"So much for consumers and investors. What of another traditional stakeholder – the employee? Employee relationships too are more complex than ever before. Most major companies have global workforces and every major company now has the possibility of acquiring a global workforce through outsourcing. With or without outsourcing operations, more and more companies are turning to more flexible employment patterns including part-time working and short-term contracts.

"Increasingly, companies survive or prosper because of the talent they command in their workforces, their accumulated knowledge and experience allied to their capacity to create new ideas and with them to conquer new markets.

"Joining ethical consumers and ethical investors are ethical employees – people able to choose an employer who gives them a sense of worth.

"All of these factors give business a huge task in managing relationships and many of them also apply to relationships with suppliers of intermediate goods and services. As with labour forces, global companies have to manage global supply chains with no common interest and subject to disparate laws, customs and practices. It is why our human rights and ethical trading initiatives are so important and followed so closely at Board level.

"Consumers, shareholders, employees, suppliers: all of these present challenges as stakeholders even though they have formal and defined links with business. But how much more complex is it to manage stakeholders without formal links who define their relationship with business in their own terms?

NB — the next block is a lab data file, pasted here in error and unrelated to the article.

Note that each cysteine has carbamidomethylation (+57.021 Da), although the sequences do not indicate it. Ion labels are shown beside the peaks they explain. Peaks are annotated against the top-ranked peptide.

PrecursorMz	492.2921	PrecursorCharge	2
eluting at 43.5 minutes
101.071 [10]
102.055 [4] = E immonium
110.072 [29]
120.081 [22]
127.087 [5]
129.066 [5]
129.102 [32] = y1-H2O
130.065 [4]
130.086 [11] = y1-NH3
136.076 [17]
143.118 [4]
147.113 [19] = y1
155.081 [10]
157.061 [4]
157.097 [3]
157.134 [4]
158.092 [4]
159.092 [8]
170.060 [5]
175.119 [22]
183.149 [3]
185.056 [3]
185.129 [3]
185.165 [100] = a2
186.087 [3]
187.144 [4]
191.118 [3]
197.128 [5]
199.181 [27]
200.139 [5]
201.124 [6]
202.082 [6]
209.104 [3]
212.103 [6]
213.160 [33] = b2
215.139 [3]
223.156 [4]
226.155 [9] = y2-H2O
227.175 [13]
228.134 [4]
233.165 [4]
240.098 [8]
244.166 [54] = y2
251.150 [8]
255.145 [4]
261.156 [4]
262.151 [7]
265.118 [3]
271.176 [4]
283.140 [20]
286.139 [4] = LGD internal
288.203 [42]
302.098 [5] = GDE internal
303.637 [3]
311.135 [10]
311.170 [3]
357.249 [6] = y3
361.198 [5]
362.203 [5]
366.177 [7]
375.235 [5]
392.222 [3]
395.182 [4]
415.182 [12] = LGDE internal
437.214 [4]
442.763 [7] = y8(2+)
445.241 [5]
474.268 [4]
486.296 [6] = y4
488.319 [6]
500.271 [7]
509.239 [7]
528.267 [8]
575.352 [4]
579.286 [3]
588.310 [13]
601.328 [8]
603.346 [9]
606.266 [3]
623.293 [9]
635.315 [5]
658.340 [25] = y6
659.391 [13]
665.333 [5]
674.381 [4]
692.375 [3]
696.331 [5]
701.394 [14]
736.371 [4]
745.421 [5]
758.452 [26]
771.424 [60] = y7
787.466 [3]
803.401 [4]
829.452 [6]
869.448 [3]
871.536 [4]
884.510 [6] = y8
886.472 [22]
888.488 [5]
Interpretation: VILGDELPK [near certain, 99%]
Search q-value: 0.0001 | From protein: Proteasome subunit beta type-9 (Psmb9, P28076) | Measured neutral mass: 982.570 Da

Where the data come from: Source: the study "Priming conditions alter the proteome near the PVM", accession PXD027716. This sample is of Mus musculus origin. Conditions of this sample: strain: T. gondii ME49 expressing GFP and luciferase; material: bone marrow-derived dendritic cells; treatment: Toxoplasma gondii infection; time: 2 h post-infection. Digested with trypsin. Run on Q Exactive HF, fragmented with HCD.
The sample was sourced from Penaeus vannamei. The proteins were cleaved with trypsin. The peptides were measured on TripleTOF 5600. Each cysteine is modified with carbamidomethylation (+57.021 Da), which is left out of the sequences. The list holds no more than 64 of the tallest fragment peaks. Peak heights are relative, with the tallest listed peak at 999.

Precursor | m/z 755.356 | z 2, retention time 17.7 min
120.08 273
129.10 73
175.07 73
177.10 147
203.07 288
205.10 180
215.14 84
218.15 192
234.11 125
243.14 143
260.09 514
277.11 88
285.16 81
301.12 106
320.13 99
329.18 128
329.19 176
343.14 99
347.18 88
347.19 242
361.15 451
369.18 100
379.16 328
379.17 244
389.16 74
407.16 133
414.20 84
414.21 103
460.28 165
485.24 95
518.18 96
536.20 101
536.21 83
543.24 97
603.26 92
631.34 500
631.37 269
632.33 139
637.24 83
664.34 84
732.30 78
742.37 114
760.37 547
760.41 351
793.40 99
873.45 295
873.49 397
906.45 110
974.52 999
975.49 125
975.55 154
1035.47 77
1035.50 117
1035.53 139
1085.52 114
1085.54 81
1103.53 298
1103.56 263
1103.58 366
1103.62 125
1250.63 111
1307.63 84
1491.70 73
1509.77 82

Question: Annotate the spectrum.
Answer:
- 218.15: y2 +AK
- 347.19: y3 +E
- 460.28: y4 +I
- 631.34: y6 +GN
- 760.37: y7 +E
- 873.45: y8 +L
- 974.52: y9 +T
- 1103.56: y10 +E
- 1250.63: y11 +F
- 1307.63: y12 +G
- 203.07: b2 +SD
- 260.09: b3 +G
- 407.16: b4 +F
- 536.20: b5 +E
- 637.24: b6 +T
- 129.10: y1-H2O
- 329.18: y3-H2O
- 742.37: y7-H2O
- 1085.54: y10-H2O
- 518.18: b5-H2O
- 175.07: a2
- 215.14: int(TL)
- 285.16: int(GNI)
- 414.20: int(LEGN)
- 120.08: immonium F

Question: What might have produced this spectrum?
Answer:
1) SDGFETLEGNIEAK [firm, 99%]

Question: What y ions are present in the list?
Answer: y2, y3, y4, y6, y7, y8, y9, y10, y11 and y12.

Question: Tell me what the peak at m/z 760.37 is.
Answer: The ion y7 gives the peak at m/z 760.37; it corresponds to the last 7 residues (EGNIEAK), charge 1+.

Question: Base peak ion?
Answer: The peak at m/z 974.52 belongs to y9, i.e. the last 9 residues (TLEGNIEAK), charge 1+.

"Let’s examine these.

"The first is government. People still talk about “the government” – but government is not singular but multi-layered. If you do business in London you deal with no fewer than five layers: your local council, the Mayor and Assembly, the shadowy Government Office for London, central government, and the EU. None of these bodies have the same agenda and they are elected or appointed by different methods and on different timetables. And as well there is the plethora of quangos and other publicly-funded busybodies who have relationships with business.

"Within each layer of government different departments have different interests. Indeed a single department can sometimes harbour diametrically opposed interests.

"Now let us add to the stakeholder stew the media, pressure groups, NGOs and the law. All these groups have their own interests and priorities, but they feed off each other and of course off government and they all feed off the climate of suspicion which surrounds business in many countries.

"The law, especially in the United States, has become an independent stakeholder as a direct beneficiary of any stakeholder activity which results in legislation or litigation. Moreover, lawyers can now define their own relationship with business and other stakeholders. They can choose to defend business from the claims of other stakeholders or to offer them a means of pursuing those claims through the courts – a phenomenon vastly expanded by the arrival of contingency fees.

"The media, particularly the new flourishing Internet media, are more ready to circulate hostile stories about business.